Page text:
I want to learn Latin

I’m wierdo, but I’d like to learn Latin. I know very little, just a few of the latin phrases that are tucked into the english langauge, and I can recognize Latin when I see it, even if I can’t read it.

What’s the best book to use to teach a beginning such as myself(aside from an English-Latin Dictionary)?

Latin for Dummies, of course!

And then the texts we never got to read in my two years of high school Latin:

Cattus Petasatus (The Cat in the Hat)
Quomodo Invidiosulus Nomine Grinchus Christi Natalem Abrogaverit (How the Grinch Stole Christmas)
Winnie Ille Pu (guess)

I can’t remember which books I used, but you probably want Kennedy’s Latin Primer.

This Lingua latina per se illustrata is the best teach-it-yourself course book in latin I’ve ever encountered. It concentrates on teaching you to read latin, and sneaks in grammar while you are reading. I cannot recommend it enough.

There’s also Harrius Potter et Philosophi Lapis

Nah, you need to pick up Wheelock’s Latin, umpteenth edition. I used it in college and understood at the time at least (several years ago) that it was the standard text. It’s easy to find, pretty clear, and none of this “Marcus goes to the Forum!” crap. Also I believe there are workbooks and such. (For self study, clearly you’d want to teacher’s edition. Just don’t start thinking “answers may vary” is classical Latin.)

Wheelock’s Latin (umpteenth edition, as Zsofia said) is an extremely good resource for someone who wishes to teach himself Latin. Approaching the language with a dictionary and a text (e.g. Winnie-ille-Pu) and no previous exposure to the grammatical structure is an exercise in futility.

I would also suggest Moreland & Fleischer’s Latin: An Intensive Course as a secondary reference to Wheelock.

Does the edition really matter on that? I’ve found from the 3rd to 6th used, and I’m not sure of the difference (other then about 10 bucks).

Wheelock’s is what I used in college too. I haven’t seen anything better.

I have a copy of 6th edition Wheelock’s, and if it’s not the latest it’s pretty close. Copyright is 2000.

I doubt the edition of Wheelock’s really matters, as long as you have a relatively modern one (I’m not sure what they change, but I think the exercises are more extensive and some sections may be added with each edition.) Sixth seems to be the recent one (for some reason I thought they were a good bit higher than that.) Anyway, the really important thing is to get any study guides or such for that specific edition, obviously. There are several study guides and such for Wheelock’s Sixth on Amazon.

Another excellent resource for a beginning Latin student is English Grammar for Students of Latin or some similar book - many recipients of a modern education didn’t get the sentance diagramming and such that our forebears got, and a lot of my college Latin classmates had a really hard time that was more of an English problem than a Latin problem. Something like that can be an excellent reference aid.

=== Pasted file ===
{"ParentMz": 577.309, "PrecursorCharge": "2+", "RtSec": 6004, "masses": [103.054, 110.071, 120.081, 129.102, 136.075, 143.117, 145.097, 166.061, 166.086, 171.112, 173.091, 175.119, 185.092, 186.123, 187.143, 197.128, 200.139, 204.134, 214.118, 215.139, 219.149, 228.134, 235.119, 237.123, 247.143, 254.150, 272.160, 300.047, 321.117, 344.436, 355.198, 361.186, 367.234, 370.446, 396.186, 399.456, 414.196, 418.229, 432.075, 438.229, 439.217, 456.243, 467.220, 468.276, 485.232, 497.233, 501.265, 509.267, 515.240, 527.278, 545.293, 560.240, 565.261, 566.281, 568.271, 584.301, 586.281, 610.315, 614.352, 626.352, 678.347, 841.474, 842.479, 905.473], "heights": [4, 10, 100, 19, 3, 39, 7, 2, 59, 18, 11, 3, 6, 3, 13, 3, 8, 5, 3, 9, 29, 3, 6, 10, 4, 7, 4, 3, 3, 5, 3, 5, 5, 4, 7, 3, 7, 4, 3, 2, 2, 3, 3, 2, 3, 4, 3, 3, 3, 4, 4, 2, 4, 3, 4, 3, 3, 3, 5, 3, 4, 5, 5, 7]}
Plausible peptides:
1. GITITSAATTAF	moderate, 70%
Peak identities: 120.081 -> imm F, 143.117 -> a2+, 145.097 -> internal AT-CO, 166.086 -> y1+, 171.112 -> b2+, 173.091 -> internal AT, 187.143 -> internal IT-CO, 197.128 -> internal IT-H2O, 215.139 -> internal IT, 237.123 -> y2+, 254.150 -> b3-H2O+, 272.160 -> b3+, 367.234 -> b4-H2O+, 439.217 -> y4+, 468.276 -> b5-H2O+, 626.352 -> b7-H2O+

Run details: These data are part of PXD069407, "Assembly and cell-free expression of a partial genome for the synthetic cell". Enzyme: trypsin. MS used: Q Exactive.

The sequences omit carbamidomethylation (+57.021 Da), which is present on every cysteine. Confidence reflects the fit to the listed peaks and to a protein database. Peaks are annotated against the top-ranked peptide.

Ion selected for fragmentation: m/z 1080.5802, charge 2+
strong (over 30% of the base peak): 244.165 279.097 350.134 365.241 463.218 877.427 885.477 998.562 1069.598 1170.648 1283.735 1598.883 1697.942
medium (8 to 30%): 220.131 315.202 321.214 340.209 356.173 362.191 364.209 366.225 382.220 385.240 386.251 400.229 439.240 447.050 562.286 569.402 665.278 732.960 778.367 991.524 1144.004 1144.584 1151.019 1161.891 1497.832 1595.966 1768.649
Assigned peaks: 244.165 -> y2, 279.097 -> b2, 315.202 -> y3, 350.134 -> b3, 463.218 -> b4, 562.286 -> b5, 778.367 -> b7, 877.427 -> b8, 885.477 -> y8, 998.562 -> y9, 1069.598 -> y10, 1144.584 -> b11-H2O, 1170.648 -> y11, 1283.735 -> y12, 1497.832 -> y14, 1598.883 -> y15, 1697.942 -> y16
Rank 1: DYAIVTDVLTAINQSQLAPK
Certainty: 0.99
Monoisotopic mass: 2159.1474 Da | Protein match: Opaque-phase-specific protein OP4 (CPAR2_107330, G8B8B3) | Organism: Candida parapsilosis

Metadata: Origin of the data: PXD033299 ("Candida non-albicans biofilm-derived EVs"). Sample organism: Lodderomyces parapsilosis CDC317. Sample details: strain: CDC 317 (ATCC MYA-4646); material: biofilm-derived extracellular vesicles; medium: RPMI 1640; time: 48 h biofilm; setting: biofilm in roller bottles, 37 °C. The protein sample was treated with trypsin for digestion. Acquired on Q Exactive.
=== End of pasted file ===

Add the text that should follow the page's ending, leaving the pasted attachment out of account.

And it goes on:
Wheelock’s is pretty good, but I really like Ecce Romani. It has interesting stories so that you learn vocabulary gradually, as well as grammar and history. I learned a great deal from it, and I wish there were a Greek Ecce.

Wheelock’s was the text I had for collegiate Latin – don’t ask me which edition, though. I found it very good in most respects, though there was one aspect I found annoying. As a lifelong student of military history, and having read Goodbye, Mr. Chips perhaps one time too many, I was really looking forward to reading a lot of material from Caesar. I was doomed to disappointment. I found a footnote in the introduction explaining that he (Wheelock) had avoided including anything from Caesar because he didn’t approve of Big Jule’s politics. :rolleyes:

Something else I noted from thumbing through a later edition. Wheelock decided to graft artificially onto Latin our modern cultural hypersensitivity to “sexually exclusive” language. In his sample sentences, he went out of his way to use gender neutral constructions, even if they were grammatically and culturally incorrect.

In other words, an honest-to-gosh politically correct Latin primer.

I found this study guide for Wheelock’s Latin helpful when I was learning Latin. It’s a document from the classical period of the Internet – I found it in 1995, possibly even with Gopher. I used it as a substitute for the actual book at first, and it was useful when I actually owned Wheelock’s also.

That’s a great link. Thanks.

This is a fantastic study guide for Wheelock’s. It’s designed for 5th edition, but I had no problems using it with 6th.